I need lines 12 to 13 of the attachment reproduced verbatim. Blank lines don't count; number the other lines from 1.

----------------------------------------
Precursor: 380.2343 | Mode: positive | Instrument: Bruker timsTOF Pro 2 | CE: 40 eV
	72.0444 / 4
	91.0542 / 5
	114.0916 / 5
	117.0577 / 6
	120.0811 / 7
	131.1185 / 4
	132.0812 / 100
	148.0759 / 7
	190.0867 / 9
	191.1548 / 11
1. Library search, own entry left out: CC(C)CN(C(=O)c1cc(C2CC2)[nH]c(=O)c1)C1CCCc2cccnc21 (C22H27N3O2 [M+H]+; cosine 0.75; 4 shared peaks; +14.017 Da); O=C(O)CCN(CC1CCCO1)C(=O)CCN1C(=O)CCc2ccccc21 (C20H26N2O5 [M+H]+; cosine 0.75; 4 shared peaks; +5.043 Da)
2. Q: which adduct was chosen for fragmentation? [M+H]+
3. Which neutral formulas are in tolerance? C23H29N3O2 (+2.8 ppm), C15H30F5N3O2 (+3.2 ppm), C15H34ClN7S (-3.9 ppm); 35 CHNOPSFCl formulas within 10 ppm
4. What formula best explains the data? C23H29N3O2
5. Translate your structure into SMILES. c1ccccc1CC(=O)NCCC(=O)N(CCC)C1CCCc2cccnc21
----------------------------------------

1. Library search, own entry left out: CC(C)CN(C(=O)c1cc(C2CC2)[nH]c(=O)c1)C1CCCc2cccnc21 (C22H27N3O2 [M+H]+; cosine 0.75; 4 shared peaks; +14.017 Da); O=C(O)CCN(CC1CCCO1)C(=O)CCN1C(=O)CCc2ccccc21 (C20H26N2O5 [M+H]+; cosine 0.75; 4 shared peaks; +5.043 Da)
2. Q: which adduct was chosen for fragmentation? [M+H]+